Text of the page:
Our bodies release adrenaline and cortisol; both are great for muscles and running fast and getting your heart pumping so you can really handle something. But it’s horrible for cognition. It makes cognition more difficult. That pessimism also leads to negative self talk, which fuels a lot of the emotional distortions that become physical.
These situations can trigger a vicious cycle where get the stress response, you can’t think or behave properly, and then you do poor work. As a result, your boss yells at you and creates this cycle over again, creating a downward spiral.
Understanding the human work machine and the how our brain operates will help us to better deal with the emotional and cognitive distortions.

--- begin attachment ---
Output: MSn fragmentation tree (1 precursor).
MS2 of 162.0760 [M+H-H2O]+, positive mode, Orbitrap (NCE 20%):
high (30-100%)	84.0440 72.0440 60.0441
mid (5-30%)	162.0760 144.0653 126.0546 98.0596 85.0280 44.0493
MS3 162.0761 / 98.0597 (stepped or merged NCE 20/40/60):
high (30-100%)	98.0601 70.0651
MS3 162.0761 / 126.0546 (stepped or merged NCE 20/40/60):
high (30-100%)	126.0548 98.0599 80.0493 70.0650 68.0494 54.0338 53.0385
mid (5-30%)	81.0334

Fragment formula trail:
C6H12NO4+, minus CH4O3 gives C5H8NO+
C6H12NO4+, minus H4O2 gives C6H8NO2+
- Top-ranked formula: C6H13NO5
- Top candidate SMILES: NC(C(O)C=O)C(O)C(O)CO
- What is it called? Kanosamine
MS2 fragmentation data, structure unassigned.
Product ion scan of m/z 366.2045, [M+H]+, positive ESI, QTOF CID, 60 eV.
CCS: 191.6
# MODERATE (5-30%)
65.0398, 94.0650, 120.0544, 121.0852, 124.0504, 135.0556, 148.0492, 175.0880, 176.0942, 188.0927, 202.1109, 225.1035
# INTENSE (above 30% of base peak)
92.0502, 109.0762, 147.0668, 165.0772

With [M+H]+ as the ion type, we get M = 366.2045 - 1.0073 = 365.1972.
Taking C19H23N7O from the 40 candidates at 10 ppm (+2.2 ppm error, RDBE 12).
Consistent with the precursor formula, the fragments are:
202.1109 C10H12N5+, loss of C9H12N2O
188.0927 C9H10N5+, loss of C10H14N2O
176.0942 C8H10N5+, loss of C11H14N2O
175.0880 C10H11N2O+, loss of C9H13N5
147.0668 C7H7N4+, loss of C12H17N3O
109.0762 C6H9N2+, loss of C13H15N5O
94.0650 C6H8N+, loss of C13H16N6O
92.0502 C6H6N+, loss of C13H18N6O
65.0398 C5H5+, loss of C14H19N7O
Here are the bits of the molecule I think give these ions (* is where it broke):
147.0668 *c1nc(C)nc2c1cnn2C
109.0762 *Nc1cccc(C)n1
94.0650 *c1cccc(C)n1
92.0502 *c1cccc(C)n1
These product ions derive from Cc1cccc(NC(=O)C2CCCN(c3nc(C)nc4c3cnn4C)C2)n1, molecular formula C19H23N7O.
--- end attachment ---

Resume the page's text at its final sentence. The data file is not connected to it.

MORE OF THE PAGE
Addressing the Distortions
The first thing you can do to address the impacts on these cognitive and emotional distortions is to do an analysis of your mindset by taking a step back and asking yourself “What are those things that you believe? What do you believe about work? What do you believe about people?”
From that, you can see how those beliefs would manifest itself in the behaviors and actions which then would start building up the stress response. Better understanding the mindsets that drive behaviors and actions is key to effectively dealing with the distortions we all experience.
In addition, we need to look at yourself to be more aware of what you’re feeling and where those emotions are coming from. This also helps you get a handle on your self talk.